Big ball... small ball: How much further can the Faithful county fall?
Something is certainly rotten in the state of Offaly.
There's rarely smoke without fire but recent GAA activities in the Faithful county suggest that there's an inferno blazing. Amid the shameful treatment of Pat Flanagan, who learned of his departure as Offaly senior football boss last week via Twitter, another storm cloud exploded.
After claiming four All-Ireland SHC titles from 1981 to 1998, Offaly's fall from hurling's top table has been well documented but hopes were high that improved underage structures in the county would help to halt the disastrous slide.
The Offaly Hurling Review Committee was formed three years ago to stem the bleeding but Diarmuid Healy, who was at the heart of their 1980s breakthrough, quit in frustration.
Former Ballyboden St Enda's boss Liam Hogan remained to spearhead the Offaly Hurling Pathway but after three years trying to lead the county forward, Hogan and director of hurling Brian Carroll (pictured) tendered their resignation late last week, citing a lack of co-operation and transparency from county board officials.
It's yet another setback and if Offaly don't get their house in order, they risk falling off the face of the GAA world.
Minnows moving with times
After Dublin and Tipperary reigned supreme last September there was much debate about the size of their backroom teams and how the numbers game was separating the leaders from the chasing pack.
Both had excess of 20 personnel involved in the preparation and planning of their senior county squad but a tweet from Carlow football boss Turlough O'Brien (left) on Wednesday confirmed the gap is not as wide as often reported. Ahead of tomorrow's qualifier with Monaghan, O'Brien thanked his 17 little helpers ranging from selectors, coaches, S&C, physios, sports psychologist, video analysts, kit men and a liaison officer and nutritionist.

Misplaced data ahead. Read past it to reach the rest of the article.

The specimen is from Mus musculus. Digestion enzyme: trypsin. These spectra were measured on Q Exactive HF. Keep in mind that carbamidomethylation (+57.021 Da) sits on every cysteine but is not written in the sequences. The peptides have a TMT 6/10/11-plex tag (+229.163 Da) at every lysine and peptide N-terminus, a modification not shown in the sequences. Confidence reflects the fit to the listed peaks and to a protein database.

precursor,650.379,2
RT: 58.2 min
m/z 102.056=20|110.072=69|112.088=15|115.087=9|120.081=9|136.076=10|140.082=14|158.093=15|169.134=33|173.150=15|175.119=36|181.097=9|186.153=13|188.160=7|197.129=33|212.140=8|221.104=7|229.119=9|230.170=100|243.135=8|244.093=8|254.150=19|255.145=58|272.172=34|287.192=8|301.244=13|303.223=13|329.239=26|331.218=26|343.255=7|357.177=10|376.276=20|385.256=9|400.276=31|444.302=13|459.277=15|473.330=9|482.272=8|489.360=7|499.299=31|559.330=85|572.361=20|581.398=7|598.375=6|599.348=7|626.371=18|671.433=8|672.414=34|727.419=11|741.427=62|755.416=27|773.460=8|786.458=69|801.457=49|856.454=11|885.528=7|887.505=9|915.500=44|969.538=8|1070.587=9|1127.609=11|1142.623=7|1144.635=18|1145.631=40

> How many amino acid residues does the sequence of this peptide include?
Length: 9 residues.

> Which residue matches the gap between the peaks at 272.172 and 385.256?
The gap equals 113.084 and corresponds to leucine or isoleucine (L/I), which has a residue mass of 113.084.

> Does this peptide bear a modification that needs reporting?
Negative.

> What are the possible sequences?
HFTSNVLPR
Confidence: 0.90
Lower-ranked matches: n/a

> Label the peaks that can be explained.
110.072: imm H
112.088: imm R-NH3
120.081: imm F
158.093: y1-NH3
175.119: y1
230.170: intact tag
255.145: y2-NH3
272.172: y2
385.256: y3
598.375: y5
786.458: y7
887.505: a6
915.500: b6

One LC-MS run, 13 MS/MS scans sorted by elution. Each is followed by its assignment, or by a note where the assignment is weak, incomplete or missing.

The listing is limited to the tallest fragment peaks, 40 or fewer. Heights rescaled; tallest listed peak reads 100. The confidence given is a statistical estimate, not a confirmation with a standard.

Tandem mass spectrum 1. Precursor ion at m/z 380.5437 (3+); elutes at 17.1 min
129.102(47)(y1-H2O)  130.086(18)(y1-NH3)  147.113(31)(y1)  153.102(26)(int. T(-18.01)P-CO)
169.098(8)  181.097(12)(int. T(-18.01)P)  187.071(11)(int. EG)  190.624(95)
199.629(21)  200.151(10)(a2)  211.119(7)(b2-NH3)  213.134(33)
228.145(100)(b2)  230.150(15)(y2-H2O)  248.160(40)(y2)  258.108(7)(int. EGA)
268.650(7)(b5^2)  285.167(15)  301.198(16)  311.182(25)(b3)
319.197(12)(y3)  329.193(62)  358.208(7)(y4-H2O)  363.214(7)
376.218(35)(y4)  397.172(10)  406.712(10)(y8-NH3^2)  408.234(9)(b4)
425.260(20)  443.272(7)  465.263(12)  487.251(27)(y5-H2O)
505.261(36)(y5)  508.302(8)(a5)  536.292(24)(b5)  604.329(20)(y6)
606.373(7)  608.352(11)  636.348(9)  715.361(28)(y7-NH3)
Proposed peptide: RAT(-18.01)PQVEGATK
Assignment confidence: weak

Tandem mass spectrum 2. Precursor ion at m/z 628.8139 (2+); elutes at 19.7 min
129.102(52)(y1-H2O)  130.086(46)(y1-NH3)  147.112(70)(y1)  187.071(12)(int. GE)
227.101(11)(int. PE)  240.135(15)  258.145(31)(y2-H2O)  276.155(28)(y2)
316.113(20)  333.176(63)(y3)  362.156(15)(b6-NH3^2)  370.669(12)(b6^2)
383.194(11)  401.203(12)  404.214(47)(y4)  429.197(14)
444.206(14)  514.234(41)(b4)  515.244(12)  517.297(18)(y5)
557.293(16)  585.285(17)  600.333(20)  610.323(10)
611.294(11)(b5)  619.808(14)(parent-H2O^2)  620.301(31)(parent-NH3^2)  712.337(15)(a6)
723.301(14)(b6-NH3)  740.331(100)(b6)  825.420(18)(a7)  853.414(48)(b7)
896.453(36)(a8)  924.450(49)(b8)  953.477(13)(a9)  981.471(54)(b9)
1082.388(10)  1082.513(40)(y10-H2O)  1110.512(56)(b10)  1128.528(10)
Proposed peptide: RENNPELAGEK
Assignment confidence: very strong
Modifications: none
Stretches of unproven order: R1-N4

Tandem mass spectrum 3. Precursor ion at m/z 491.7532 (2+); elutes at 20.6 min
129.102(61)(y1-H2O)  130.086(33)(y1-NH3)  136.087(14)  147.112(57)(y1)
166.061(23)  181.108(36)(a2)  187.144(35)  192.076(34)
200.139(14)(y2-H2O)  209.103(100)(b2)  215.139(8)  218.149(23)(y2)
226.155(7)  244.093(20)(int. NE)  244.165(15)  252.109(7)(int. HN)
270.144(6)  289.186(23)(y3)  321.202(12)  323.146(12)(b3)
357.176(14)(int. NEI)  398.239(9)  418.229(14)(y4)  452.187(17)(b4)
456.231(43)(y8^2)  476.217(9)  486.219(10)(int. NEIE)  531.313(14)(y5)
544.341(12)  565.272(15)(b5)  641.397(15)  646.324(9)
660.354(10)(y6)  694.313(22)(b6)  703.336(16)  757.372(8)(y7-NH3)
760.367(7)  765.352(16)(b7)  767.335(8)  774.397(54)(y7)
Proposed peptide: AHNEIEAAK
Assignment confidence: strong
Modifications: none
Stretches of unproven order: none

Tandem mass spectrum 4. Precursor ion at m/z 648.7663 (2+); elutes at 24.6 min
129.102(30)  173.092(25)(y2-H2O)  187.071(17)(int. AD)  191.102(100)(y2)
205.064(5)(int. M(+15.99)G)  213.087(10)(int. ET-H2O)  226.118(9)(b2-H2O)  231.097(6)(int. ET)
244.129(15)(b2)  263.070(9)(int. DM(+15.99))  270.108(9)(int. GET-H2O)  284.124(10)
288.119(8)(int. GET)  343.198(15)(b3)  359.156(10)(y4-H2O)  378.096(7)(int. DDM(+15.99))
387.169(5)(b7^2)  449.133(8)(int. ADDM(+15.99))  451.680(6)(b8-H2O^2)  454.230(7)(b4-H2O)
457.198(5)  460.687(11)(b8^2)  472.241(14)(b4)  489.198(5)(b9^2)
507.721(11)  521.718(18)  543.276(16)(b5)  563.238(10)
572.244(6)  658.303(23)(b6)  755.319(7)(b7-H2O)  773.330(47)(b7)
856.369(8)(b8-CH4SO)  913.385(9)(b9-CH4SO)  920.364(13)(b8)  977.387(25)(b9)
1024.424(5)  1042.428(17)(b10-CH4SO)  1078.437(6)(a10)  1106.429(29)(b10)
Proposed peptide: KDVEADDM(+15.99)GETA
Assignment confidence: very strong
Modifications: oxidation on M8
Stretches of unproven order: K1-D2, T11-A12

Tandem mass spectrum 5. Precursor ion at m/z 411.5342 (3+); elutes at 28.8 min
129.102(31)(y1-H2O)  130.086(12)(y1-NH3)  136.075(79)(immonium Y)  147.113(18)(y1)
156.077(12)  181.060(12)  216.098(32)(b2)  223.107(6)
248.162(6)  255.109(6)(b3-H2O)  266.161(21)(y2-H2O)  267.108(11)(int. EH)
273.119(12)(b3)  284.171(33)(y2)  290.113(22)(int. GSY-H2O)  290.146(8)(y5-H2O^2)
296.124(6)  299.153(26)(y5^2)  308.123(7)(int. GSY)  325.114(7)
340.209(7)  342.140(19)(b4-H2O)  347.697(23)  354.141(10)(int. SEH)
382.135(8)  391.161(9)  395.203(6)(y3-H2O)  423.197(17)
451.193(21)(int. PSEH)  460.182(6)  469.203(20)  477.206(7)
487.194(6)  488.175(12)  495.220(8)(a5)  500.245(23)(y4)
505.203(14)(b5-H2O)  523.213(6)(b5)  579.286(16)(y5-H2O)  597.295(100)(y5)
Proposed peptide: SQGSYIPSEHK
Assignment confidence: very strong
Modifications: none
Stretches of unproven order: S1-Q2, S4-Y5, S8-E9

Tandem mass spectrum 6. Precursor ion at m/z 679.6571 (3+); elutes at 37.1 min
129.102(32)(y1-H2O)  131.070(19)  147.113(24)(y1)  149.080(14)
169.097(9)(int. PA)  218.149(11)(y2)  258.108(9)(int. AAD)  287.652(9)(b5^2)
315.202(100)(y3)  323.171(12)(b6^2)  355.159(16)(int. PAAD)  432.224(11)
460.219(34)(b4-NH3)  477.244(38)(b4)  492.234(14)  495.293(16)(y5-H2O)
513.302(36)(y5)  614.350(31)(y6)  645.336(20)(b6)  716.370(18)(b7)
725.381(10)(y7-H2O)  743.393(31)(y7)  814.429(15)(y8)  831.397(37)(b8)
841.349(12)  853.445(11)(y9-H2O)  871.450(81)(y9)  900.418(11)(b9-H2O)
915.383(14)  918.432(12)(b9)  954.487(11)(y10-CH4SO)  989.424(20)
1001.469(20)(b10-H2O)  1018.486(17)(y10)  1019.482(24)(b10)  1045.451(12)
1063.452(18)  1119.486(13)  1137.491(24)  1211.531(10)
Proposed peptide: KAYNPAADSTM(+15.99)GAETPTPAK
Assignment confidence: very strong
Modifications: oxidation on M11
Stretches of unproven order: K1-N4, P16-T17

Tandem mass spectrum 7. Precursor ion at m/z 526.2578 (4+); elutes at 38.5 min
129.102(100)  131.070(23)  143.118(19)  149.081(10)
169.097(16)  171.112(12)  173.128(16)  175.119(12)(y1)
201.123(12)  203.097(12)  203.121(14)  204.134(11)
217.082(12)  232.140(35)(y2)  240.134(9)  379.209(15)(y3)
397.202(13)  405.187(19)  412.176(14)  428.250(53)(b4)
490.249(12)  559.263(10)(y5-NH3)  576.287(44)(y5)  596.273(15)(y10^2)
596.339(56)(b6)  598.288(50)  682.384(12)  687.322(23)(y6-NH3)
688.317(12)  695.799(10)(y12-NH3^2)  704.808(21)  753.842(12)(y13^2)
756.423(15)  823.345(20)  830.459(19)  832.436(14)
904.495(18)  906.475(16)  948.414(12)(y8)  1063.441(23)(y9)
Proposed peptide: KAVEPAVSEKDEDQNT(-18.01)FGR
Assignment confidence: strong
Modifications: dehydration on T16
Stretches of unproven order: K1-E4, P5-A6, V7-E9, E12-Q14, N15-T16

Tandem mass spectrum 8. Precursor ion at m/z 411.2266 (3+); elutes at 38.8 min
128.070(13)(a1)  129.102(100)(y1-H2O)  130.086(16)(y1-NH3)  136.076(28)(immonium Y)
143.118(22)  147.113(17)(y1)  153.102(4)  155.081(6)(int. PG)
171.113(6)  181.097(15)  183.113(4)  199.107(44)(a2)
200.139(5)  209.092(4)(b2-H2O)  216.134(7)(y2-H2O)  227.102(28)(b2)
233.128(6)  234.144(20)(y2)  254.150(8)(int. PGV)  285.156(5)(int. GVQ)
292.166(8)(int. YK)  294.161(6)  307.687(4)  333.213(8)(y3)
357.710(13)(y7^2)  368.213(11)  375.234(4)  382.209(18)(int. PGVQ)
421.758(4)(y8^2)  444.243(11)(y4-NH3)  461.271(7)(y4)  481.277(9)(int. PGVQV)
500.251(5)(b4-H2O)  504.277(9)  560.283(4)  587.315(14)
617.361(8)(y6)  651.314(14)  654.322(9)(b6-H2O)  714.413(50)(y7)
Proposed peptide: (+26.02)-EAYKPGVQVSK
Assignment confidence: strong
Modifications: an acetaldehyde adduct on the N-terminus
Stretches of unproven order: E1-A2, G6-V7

Times have changed but most counties have moved with it.
GAA fans will unite to honour tragic death
Dublin and Kildare fans will put rivalries aside and unite in a minute's applause during Sunday's Leinster SFC final in memory of Bradley Lowery, the six-year-old who lost his brave battle with cancer last week. Bradley's plight touched the hearts of sports fans all across the globe after he became close friends with England soccer international Jermain Defoe and it is intended that this show of togetherness will recognise all children currently battling the illness. Elsewhere, the eagerly-anticipated build-up starts early today (8-9.30) with Club Kildare's breakfast morning in the Osprey Hotel, Naas as Lilies legend Dermot Earley (right) and former Dublin All-Ireland winner Paul Curran share thoughts on the Croke Park showdown.
Official in van to help avoid LGFA scoring controversy
The LGFA have taken a giant step into the future by introducing video footage to assist referees as they assess scoring incidents in all televised games. An official, the scores assistant, will sit in the TG4 production vans where they will have the benefit of all available television angles to help judge if a score has taken place. This technological development comes after last year's controversial All-Ireland senior ladies football final where Cork defeated Dublin by a point despite the Jackies having had a legitimate Carla Rowe score ruled out. There were widespread calls for HawkEye to be in use for such occasions but the point-detection technology will be used this year when available.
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